The British Museum is one of the world’s great museums. With over 8 million pieces in its permanent collection, it features a remarkable representation from around the world. The ways in which some of the artifacts were acquired–some say pilfered, some say protected–is rightly controversial. A sizable portion of the collection was made possible by the long reach of British colonialism. But there’s little argument that the British Museum is an astonishing resource for understanding human history and culture.
The museum is conceptually similar to the Met in New York. You won’t find any dinosaur skeletons here or space shuttles. But you will find plenty of Egyptian mummies, ancient Roman and Greek artifacts, statues of Asian deities, and coverage of the span of human inhabitation of the British Isles.
A mosaic of glazed bricks depicting a lion that formed part of a larger facade to one of Nebuchadnezzar II’s buildings in Babylon. Photo by David Coleman. How to license & download this image.
Known as The Cuerdale Hoard, this collection of Viking silver is on display in the British Museum in London. It was found in a lead chest beside the River Ribble at Cuerdale, Lancashire, and consists of around 7500 coins and 1200 pieces of bullion. It is the largest Viking hoard known from Western Europe and has been dated to around AD 905 to 910. Photo by David Coleman. How to license & download this image.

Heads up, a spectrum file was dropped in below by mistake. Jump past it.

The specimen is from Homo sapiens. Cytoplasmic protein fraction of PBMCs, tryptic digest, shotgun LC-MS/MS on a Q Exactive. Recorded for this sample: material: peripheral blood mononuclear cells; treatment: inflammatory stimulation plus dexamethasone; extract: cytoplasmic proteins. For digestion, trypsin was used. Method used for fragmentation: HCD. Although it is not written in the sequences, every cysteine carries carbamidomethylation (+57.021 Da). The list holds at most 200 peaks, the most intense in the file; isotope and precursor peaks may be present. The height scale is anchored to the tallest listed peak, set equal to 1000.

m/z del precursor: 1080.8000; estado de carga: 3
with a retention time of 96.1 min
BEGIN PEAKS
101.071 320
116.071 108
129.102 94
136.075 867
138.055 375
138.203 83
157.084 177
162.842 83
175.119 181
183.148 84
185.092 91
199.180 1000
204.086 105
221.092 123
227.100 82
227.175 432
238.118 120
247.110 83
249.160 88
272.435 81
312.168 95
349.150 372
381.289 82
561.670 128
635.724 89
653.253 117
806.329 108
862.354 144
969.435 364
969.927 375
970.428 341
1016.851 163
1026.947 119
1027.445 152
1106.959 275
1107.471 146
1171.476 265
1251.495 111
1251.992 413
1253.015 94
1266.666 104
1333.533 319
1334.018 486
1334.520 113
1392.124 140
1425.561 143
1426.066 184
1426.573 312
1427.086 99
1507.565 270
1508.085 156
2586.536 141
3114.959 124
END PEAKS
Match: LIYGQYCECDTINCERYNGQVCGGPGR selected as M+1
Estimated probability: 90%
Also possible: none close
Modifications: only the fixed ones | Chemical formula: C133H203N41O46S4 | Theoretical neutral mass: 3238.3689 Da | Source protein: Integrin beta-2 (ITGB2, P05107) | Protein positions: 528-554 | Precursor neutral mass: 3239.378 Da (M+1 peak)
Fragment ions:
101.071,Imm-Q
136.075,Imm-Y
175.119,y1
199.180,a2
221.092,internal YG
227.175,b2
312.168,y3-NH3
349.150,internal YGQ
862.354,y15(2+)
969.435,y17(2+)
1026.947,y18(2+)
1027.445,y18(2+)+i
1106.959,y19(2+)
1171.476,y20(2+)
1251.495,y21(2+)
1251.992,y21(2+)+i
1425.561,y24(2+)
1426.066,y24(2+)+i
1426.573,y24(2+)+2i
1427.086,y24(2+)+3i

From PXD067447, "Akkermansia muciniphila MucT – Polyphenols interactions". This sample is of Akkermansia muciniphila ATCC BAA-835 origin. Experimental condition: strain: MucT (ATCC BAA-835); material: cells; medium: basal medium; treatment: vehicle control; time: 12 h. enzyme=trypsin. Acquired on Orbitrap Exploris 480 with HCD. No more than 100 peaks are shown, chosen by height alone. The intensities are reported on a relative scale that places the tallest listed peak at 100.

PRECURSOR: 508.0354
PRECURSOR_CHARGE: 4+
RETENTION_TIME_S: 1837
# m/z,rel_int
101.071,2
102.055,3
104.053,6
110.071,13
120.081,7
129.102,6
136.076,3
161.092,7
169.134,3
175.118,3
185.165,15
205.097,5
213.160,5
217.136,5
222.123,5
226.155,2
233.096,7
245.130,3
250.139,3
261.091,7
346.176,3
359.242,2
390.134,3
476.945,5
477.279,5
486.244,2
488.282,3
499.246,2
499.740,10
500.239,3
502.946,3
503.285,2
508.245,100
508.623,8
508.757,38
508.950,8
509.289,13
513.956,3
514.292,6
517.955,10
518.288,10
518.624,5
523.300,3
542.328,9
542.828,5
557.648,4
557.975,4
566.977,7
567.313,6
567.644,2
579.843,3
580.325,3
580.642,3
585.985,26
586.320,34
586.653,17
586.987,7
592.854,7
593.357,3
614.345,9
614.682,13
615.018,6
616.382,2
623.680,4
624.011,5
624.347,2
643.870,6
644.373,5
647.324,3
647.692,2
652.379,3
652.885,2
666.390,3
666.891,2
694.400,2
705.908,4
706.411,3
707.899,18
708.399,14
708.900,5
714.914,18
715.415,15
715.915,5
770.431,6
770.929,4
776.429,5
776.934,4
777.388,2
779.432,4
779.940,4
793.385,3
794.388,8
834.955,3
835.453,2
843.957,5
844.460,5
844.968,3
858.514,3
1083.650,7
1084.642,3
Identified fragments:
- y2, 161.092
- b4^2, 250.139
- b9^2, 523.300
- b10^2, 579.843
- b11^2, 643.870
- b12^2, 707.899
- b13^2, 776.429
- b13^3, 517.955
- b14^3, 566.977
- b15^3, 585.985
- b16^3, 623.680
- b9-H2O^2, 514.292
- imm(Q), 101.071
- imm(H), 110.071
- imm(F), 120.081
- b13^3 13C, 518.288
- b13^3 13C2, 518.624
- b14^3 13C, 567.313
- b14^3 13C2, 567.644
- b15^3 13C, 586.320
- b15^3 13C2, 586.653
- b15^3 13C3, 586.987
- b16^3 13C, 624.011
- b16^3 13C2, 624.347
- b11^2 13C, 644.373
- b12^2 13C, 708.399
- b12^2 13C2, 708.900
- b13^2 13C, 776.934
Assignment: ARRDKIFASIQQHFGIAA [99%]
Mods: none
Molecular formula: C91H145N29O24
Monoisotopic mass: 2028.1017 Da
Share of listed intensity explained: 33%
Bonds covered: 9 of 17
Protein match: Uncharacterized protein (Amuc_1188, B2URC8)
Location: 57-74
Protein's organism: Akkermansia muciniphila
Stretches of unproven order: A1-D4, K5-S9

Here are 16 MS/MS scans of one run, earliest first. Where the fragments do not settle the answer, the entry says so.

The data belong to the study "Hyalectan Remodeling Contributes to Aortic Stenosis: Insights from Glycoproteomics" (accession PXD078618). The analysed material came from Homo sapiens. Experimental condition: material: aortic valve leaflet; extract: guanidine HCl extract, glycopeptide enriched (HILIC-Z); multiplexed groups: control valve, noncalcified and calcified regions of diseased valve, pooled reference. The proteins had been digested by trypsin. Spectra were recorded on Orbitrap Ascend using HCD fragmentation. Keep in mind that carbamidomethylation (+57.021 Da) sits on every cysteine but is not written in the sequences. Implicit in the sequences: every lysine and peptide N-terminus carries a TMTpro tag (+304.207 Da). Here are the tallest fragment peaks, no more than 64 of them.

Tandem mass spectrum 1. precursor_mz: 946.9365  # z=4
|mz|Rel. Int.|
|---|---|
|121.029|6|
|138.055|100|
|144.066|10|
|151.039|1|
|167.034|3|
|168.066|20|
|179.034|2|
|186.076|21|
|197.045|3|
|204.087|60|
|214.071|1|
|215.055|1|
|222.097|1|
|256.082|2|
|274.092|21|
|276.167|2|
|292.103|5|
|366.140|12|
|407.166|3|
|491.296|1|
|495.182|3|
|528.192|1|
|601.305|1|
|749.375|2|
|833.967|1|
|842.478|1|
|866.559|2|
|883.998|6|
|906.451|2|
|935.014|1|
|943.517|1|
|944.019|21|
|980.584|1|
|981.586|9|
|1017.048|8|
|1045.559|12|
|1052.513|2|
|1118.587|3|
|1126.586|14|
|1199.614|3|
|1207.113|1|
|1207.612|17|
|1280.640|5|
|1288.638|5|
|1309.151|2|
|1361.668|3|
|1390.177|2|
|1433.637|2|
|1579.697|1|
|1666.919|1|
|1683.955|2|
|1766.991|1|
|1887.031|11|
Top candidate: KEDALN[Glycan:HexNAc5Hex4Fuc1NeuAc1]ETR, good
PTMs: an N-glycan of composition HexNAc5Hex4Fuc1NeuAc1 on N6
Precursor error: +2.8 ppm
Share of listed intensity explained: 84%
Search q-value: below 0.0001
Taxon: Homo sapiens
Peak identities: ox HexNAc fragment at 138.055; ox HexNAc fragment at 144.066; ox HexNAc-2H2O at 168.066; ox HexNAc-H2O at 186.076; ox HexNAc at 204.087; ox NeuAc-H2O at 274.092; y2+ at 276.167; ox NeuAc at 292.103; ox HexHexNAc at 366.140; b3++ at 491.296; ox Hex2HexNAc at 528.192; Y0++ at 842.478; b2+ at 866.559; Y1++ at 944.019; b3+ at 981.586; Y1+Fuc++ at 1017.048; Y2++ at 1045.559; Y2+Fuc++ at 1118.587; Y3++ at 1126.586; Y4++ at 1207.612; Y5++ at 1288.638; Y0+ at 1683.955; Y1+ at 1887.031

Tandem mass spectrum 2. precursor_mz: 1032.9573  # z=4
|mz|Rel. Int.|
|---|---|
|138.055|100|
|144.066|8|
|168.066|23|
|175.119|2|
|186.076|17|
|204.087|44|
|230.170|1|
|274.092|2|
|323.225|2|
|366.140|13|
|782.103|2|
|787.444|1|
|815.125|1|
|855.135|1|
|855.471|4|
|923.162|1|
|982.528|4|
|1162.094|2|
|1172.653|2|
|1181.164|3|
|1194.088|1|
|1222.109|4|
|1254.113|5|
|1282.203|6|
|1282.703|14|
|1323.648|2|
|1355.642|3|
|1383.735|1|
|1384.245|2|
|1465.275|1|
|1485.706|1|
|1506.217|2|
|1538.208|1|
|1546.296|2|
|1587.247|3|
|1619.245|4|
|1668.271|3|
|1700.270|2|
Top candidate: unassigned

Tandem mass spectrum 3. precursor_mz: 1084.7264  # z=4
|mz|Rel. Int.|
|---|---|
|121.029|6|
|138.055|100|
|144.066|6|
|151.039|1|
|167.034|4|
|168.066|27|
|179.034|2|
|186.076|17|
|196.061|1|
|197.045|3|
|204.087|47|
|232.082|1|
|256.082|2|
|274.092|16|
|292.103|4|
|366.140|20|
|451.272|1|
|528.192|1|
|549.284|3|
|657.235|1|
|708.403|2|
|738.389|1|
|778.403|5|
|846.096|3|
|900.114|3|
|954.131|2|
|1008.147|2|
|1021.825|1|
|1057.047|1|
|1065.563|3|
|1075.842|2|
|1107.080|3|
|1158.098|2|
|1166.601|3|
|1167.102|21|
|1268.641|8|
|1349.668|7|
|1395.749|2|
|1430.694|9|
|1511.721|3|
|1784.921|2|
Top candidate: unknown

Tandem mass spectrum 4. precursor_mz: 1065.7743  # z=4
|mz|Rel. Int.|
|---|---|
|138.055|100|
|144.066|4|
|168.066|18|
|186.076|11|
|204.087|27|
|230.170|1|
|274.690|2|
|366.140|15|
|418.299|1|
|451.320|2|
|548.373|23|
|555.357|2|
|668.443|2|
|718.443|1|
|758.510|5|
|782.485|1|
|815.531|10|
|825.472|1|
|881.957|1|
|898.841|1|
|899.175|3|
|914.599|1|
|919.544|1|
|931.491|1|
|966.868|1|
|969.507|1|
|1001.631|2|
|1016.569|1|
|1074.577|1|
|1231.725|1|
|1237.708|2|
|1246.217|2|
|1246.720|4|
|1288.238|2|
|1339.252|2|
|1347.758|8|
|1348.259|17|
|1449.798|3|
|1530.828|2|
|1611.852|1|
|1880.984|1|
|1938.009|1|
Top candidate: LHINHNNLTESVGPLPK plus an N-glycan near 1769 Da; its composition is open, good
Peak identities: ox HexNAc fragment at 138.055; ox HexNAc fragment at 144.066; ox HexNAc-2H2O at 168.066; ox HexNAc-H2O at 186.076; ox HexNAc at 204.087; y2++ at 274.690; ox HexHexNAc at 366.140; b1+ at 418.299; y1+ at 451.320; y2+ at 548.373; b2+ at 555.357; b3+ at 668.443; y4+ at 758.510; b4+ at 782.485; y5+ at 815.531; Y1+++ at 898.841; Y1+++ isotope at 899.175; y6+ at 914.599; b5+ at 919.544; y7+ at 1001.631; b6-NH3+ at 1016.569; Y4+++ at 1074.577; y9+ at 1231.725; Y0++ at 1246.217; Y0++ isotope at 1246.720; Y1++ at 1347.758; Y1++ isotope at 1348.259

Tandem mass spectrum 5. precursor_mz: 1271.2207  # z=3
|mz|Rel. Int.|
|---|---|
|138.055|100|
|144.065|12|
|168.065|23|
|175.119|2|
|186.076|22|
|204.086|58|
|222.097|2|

Photo by David Coleman. How to license & download this image.
A grand stairway inside the main entrance to the British Museum in London. At right of the frame is The Townley Caryatid, a Roman sculpture dated to about AD 140-170, on display near the main entrance. It was found around 1585-90 near the Via Applie outside Rome. It was acquired by the Peretti family and was kept at the Villa Peretti Montalto, later Negroni. In 1784 the contents of the Villa were sold, and the Caryatid was afterward bought by Charles Townley. Photo by David Coleman. How to license & download this image.